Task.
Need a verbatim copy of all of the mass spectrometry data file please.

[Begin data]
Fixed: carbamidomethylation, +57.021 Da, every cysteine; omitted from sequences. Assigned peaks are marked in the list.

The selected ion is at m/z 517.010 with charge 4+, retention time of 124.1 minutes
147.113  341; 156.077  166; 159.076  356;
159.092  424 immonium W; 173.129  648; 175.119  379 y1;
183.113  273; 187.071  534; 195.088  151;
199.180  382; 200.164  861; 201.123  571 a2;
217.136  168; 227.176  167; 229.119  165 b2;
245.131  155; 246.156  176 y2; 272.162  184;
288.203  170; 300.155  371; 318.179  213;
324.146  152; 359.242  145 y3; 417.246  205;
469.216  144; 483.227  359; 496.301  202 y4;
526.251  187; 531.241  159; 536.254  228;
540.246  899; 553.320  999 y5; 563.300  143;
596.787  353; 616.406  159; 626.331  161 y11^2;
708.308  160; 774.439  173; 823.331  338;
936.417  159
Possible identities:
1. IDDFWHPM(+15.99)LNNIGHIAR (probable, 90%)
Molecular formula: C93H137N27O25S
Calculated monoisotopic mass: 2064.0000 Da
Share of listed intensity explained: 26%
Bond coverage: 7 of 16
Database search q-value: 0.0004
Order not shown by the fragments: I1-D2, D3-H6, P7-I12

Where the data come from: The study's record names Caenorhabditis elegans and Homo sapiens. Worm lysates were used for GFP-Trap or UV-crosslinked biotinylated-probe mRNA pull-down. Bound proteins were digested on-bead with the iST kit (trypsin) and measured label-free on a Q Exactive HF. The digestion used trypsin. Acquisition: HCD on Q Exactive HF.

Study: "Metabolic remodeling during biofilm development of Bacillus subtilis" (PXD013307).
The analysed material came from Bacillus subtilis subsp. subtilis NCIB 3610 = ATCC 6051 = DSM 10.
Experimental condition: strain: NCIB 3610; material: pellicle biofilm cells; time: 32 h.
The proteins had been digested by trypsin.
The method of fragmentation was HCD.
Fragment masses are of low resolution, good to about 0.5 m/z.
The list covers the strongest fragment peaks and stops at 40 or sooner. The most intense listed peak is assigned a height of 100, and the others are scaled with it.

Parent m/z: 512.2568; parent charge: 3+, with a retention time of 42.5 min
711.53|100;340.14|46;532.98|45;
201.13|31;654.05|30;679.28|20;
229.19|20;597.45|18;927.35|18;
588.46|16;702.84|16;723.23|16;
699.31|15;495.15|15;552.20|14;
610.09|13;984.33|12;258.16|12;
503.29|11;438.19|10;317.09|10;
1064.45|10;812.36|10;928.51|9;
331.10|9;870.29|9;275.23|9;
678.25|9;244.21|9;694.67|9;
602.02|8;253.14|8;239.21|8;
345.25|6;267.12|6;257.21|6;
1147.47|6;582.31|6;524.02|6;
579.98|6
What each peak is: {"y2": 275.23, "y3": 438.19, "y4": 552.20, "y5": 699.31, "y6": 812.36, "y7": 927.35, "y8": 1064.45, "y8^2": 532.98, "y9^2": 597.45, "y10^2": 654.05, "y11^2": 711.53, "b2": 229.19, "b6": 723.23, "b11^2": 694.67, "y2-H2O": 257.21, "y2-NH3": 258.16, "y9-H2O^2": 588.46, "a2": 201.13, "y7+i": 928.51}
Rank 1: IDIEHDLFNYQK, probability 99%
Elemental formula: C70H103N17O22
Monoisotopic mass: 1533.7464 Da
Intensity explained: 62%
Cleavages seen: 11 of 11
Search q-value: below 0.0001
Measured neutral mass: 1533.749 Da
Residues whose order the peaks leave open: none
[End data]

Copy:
Fixed: carbamidomethylation, +57.021 Da, every cysteine; omitted from sequences. Assigned peaks are marked in the list.

The selected ion is at m/z 517.010 with charge 4+, retention time of 124.1 minutes
147.113  341; 156.077  166; 159.076  356;
159.092  424 immonium W; 173.129  648; 175.119  379 y1;
183.113  273; 187.071  534; 195.088  151;
199.180  382; 200.164  861; 201.123  571 a2;
217.136  168; 227.176  167; 229.119  165 b2;
245.131  155; 246.156  176 y2; 272.162  184;
288.203  170; 300.155  371; 318.179  213;
324.146  152; 359.242  145 y3; 417.246  205;
469.216  144; 483.227  359; 496.301  202 y4;
526.251  187; 531.241  159; 536.254  228;
540.246  899; 553.320  999 y5; 563.300  143;
596.787  353; 616.406  159; 626.331  161 y11^2;
708.308  160; 774.439  173; 823.331  338;
936.417  159
Possible identities:
1. IDDFWHPM(+15.99)LNNIGHIAR (probable, 90%)
Molecular formula: C93H137N27O25S
Calculated monoisotopic mass: 2064.0000 Da
Share of listed intensity explained: 26%
Bond coverage: 7 of 16
Database search q-value: 0.0004
Order not shown by the fragments: I1-D2, D3-H6, P7-I12

Where the data come from: The study's record names Caenorhabditis elegans and Homo sapiens. Worm lysates were used for GFP-Trap or UV-crosslinked biotinylated-probe mRNA pull-down. Bound proteins were digested on-bead with the iST kit (trypsin) and measured label-free on a Q Exactive HF. The digestion used trypsin. Acquisition: HCD on Q Exactive HF.

Study: "Metabolic remodeling during biofilm development of Bacillus subtilis" (PXD013307).
The analysed material came from Bacillus subtilis subsp. subtilis NCIB 3610 = ATCC 6051 = DSM 10.
Experimental condition: strain: NCIB 3610; material: pellicle biofilm cells; time: 32 h.
The proteins had been digested by trypsin.
The method of fragmentation was HCD.
Fragment masses are of low resolution, good to about 0.5 m/z.
The list covers the strongest fragment peaks and stops at 40 or sooner. The most intense listed peak is assigned a height of 100, and the others are scaled with it.

Parent m/z: 512.2568; parent charge: 3+, with a retention time of 42.5 min
711.53|100;340.14|46;532.98|45;
201.13|31;654.05|30;679.28|20;
229.19|20;597.45|18;927.35|18;
588.46|16;702.84|16;723.23|16;
699.31|15;495.15|15;552.20|14;
610.09|13;984.33|12;258.16|12;
503.29|11;438.19|10;317.09|10;
1064.45|10;812.36|10;928.51|9;
331.10|9;870.29|9;275.23|9;
678.25|9;244.21|9;694.67|9;
602.02|8;253.14|8;239.21|8;
345.25|6;267.12|6;257.21|6;
1147.47|6;582.31|6;524.02|6;
579.98|6
What each peak is: {"y2": 275.23, "y3": 438.19, "y4": 552.20, "y5": 699.31, "y6": 812.36, "y7": 927.35, "y8": 1064.45, "y8^2": 532.98, "y9^2": 597.45, "y10^2": 654.05, "y11^2": 711.53, "b2": 229.19, "b6": 723.23, "b11^2": 694.67, "y2-H2O": 257.21, "y2-NH3": 258.16, "y9-H2O^2": 588.46, "a2": 201.13, "y7+i": 928.51}
Rank 1: IDIEHDLFNYQK, probability 99%
Elemental formula: C70H103N17O22
Monoisotopic mass: 1533.7464 Da
Intensity explained: 62%
Cleavages seen: 11 of 11
Search q-value: below 0.0001
Measured neutral mass: 1533.749 Da
Residues whose order the peaks leave open: none